Broadsheet ballad titled 'Our Ship She Lays in the Harbour' that tells the story of a woman waits many years to finally marry her sailor love, against her father's wishes.
SignificanceBroadsheets were designed as printed ephemera to be published and distributed rapidly. This also meant they were quickly disposed of with many of them not surviving the test of time. The museum's broadsheet collection is therefore a rare and valuable example of how maritime history was communicated to a wide audience, particularly in the 18th and 19th centuries. They vibrantly illustrate many of the themes and myths surrounding life at sea. Some of them also detail stories about transportation, migration.
HistoryOUR SHIP SHE LAYS IN HARBOUR.
Our ship she lays in harbour,
Just ready to set sail,
May heaven be your guardian, love,
Till I return from again.
Says the father to the daughter,
What makes you so lament,
Is there no man in all this world
That can give your heart content.
Said the daughter to the father,
I will tell you the reason why,
You've sent that man to the sea,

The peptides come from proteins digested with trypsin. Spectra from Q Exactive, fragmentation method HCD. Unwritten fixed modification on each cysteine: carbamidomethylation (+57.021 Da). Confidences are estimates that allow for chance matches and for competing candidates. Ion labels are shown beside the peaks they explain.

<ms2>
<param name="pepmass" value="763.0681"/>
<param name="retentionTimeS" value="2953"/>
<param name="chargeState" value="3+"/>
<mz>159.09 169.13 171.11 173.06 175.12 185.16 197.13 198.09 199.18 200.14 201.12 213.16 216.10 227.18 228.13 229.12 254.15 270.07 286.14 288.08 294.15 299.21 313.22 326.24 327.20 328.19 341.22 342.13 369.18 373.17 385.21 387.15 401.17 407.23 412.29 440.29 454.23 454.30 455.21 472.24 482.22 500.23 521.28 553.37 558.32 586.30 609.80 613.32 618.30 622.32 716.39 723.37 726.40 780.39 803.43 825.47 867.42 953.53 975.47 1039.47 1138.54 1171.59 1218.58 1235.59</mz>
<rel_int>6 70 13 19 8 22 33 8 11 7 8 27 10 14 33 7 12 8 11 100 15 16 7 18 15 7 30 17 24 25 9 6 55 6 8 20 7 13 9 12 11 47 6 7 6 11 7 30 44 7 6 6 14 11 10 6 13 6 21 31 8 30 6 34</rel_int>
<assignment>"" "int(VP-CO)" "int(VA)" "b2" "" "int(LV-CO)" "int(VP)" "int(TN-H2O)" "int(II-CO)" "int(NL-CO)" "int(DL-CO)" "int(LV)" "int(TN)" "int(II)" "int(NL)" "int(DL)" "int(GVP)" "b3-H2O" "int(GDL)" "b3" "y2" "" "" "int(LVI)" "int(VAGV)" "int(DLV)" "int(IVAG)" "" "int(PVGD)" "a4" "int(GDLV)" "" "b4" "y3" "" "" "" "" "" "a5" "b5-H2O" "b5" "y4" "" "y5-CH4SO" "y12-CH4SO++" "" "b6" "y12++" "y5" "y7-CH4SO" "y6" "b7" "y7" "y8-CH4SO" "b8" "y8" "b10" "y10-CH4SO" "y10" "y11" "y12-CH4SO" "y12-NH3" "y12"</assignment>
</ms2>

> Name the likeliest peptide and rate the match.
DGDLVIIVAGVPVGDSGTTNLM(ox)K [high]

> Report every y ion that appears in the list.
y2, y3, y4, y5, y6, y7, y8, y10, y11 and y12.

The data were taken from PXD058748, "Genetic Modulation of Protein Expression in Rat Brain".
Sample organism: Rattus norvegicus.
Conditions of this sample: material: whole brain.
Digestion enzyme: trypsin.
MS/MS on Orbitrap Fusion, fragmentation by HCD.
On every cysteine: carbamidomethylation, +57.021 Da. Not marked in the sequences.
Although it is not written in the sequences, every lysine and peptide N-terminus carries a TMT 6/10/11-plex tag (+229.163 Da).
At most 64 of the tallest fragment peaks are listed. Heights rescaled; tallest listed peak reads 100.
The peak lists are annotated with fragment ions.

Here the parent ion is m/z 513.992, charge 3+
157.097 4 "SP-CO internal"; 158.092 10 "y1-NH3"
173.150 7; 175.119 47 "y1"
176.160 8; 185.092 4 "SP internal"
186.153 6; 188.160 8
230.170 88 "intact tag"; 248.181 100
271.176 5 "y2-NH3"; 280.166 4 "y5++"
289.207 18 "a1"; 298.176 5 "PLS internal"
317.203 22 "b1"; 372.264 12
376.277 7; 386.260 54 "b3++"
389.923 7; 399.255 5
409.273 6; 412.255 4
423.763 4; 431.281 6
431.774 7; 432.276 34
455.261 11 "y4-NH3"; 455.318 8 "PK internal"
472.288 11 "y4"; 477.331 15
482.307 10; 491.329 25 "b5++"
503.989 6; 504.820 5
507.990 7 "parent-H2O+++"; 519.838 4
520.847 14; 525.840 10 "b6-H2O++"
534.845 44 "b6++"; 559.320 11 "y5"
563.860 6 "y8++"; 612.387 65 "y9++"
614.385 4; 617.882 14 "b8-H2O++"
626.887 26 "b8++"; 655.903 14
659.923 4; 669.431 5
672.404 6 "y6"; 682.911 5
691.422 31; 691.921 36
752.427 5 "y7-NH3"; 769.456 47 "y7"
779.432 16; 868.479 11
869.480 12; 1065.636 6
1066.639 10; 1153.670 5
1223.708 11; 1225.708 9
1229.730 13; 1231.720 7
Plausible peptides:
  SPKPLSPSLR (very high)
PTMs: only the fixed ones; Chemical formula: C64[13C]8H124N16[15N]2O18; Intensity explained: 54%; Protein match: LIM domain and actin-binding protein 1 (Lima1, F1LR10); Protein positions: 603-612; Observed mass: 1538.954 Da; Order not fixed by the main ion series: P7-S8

That could me satisfy.
If that is your inclination,
Her father did reply,
I wish he may continue there,
And on the seas may die.
Then like an angel weeping
On the Rocks side every day,
A waiting for her own true love,
Returning from the seas
When nine long years were over,
And ten long tedious days,
She saw the ship come sailing in,
With her true love from the seas.
O yonder sits my angel,
She is waiting there for me,
To morrow to the church we'll go,
And married we will be.
When they had been to church,
And returning back again
She spied her honoured father,
And several gentlemen.
He said my dearest daughter,
Five hundred pounds I'll give,
If you will forsake the sailor lad,
And go with me to live,
It is not your gold that glitters,
Nor yet your silver that shines,
I am married to that man I love,
And I am happy in my mind.
Broadsides were issued by a number of London publishers for selling by hawkers on the street and were a popular form of entertainment in 18th and 19th century England. By their very nature they are extremely fragile and ephemeral ;as a result they are notably scarce in good condition .
They were also known as 'roadsheet’, 'broadsheet', ‘stall’, ‘vulgar’ or ‘come all ye’ ballads'. In the 19th century many ballads were written about people emigrating. A large number to escape the difficult economic conditions they faced or to try and make their fortunes to bring home.The ballads reflect a deep love of their home place and in many cases the hero - usually male – is pining for a loved one he had to leave behind.